The Wheels on the Bus

The big yellow bus bounces up and down as it drives around the city and drops off all the elementary school children. Most of them nose a library book or chat about cooties while they wait, the innocence of adolescence still fresh in their hearts. The thoughts and feelings in their minds are merely copies of what has been passed down to them.

It’s on the third stop, sandwiched between MLK and 21st, when Billy, the oldest fourth-grader on the bus, starts pointing at the minorities and laughing.

“My dad says it’s over for you guys,” he says. “You’re gonna get thrown out of the country because no one wants you.”

“Nuh-uh!” says Tanya, the black girl who loves to read. “You’re lying!”

“Yeah-huh. My dad saw it on the news. He said that the president said that black people are lazy and mexicans are predators and muslims are terrorists. The only good people are Americans — like me.”

“Hey, I’m an American!” says AJ, who carries a little copy of the Quran in his backpack.

“No you’re not. Look at your skin! Where were your parents born, and their parents? You’re just another foreigner looking for a handout. My dad says people like you are the reason our country is in the shitter.”

“Language!” yells out Frankie, a little Mexican kindergartener who can’t stop biting his nails.

The bus driver takes a quick peek to the back of the bus and says, “Quiet back there! Don’t make me write you up!”

A hush rolls over the children. For a moment, their safe world is breached by the gravity of consequence.

After a few seconds, Tanya says, “What’s an American?”

“That’s a dumb question,” says Billy.

“No it’s not. To you, what’s an American?”

“Someone like me. I’m an American.”

“So what does an American look like?”

“They look like me.”

“You mean white?”

“I — I don’t know. Yeah, sure.”

“Cuz my dad says an American can be any color. He says Americans are black, white, grey, yellow, purple…”

“There are purple people?” says Frankie with a face of awe.

“My dad also says that the president is a buffoon and a racist and thinks girls are gross,” says Tanya.

“Girls are gross,” says AJ.

“Your mom is a girl, AJ,” says Tanya.

AJ slaps his face. “Oh god!” he says.

“Well your dad sounds dumb,” says Billy. “He doesn’t sound like a real American. Real Americans don’t question their president.”

“So your dad never questioned the last one?”

“Of course he did. That guy wasn’t a real American either.”

Tanya rolls her eyes. “So anyone you say is American is, and anyone you say isn’t — isn’t.”

“If they aren’t like me, they aren’t a real American.”

* * *

That night, when all the children are sat beside their parents in front of the TV, there’s an urgent news report. A school bus very much like their own had veered off the road, into a ditch, and then into a tree. The bus split in half. Kids were injured, some worse than others. A few died.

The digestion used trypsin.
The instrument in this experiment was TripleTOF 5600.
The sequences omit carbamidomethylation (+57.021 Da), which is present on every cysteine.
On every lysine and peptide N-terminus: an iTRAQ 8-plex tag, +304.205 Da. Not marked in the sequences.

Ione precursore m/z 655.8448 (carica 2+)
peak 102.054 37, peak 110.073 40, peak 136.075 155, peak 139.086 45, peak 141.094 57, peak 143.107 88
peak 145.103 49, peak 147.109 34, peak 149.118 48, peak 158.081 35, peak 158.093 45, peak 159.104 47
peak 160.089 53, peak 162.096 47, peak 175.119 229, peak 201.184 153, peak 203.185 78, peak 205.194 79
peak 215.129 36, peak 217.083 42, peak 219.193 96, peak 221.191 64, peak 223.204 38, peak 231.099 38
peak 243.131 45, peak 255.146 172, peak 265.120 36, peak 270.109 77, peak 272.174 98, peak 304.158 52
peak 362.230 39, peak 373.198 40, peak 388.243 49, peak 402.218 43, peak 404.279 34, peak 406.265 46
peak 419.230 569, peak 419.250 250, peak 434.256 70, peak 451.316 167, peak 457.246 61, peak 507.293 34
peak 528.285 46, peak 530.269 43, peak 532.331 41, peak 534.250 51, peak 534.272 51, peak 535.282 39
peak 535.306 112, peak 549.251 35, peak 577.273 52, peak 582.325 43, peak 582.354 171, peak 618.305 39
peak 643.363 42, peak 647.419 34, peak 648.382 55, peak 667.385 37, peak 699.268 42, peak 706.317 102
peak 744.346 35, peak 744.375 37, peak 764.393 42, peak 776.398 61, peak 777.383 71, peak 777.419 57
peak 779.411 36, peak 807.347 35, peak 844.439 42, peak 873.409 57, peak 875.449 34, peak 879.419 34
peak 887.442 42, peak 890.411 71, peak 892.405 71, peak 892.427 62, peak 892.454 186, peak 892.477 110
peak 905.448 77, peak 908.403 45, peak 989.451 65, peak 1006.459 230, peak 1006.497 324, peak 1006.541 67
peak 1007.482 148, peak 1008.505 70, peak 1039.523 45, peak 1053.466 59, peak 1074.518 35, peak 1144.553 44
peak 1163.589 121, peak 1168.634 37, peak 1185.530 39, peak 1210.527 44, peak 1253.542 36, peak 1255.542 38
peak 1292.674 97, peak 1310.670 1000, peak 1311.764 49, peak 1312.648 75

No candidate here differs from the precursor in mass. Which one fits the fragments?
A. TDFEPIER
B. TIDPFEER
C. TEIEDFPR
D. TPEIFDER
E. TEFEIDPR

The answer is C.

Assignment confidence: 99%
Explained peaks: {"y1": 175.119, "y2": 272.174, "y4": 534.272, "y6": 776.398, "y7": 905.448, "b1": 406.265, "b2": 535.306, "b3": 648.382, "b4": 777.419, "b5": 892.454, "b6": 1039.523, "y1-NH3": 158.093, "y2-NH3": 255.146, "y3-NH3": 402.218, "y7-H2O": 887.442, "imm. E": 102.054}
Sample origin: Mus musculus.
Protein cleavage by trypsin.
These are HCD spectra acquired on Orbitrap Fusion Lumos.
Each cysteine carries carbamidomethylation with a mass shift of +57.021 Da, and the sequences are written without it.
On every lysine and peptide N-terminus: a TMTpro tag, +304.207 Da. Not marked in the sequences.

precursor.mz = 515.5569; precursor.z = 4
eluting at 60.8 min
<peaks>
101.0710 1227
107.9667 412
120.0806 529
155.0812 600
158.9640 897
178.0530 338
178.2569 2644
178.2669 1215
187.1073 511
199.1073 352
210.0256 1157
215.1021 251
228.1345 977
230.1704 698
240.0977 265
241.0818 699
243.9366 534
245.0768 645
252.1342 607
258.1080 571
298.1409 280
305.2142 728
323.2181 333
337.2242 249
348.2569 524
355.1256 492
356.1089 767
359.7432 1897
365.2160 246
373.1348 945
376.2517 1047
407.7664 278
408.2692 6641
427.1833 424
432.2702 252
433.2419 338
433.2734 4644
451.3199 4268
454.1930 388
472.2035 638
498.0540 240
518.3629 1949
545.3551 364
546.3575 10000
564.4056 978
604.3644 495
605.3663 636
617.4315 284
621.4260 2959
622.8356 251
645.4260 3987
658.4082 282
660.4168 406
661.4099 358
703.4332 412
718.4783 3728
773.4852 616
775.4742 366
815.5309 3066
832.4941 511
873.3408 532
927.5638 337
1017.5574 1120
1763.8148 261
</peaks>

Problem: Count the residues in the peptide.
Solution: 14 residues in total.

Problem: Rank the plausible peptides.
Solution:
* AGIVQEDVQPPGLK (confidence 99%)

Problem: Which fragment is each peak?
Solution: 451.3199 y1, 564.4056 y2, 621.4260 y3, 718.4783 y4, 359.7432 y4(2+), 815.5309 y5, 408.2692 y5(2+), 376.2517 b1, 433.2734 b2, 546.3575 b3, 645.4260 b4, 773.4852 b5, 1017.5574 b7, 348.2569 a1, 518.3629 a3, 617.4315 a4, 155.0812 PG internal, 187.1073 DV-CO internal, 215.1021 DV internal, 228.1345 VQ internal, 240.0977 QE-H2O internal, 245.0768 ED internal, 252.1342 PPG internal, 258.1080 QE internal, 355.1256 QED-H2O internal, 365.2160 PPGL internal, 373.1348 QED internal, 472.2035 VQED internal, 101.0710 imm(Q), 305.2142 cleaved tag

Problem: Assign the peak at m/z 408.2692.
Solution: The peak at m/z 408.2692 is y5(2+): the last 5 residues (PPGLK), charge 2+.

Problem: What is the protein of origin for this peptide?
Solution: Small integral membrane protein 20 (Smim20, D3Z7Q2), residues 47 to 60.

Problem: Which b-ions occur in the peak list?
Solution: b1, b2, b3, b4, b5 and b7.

On the screen, parents are shown crying and reaching for the bus. Black and white alike, the parents embrace each other completely oblivious to their political sidings and religious preferences. As the report continues, it shows how the whole community — every church, every household, every outreach program — gathered together to provide meals and comfort to those who lost their kids. Color and creed mattered not. The only thing of importance was the demonstration of communal love.

Tanya, watching this with her father, says, “Daddy, how come something bad has to happen before people come together?”

And her father, struck with vicarious feelings of loss, brings his daughter closer to his chest and says, “It’s just the way people are. Remember when your mother passed, how people kept bringing food? It’s like that. People feel bad because they imagine it happening to them. They do it because they’d want it done for them too.”


“Yes, sweetie?”

“Are we gonna get thrown out of the country?”

He laughs. “No! Never! Who told you that?”

“Billy said his dad said that the president doesn’t want us — that we’re the reason the country is in the shitter.”

“Tanya!” He pulls her momentarily from his body and looks her in the eyes. “You’re too good to use words like that.”

“Okay…” she says. “I’m sorry.”

“We’re gonna be okay,” he says. “We aren’t getting thrown out.”

“You promise?”

“I promise.”

And the two embrace, eyes closed, so that Tanya never sees her father crossing his fingers.


About Mason Morgan

I'm a Texas A&M English graduate — where I worked as the student paper's opinion editor — with a penchant for the humorous and the horrific. My ideal story starts with laughs and ends with blood, somehow making a social comment along the way. When I'm not dreaming up nightmares, I spend time reading, drumming, and setting up lights for weddings.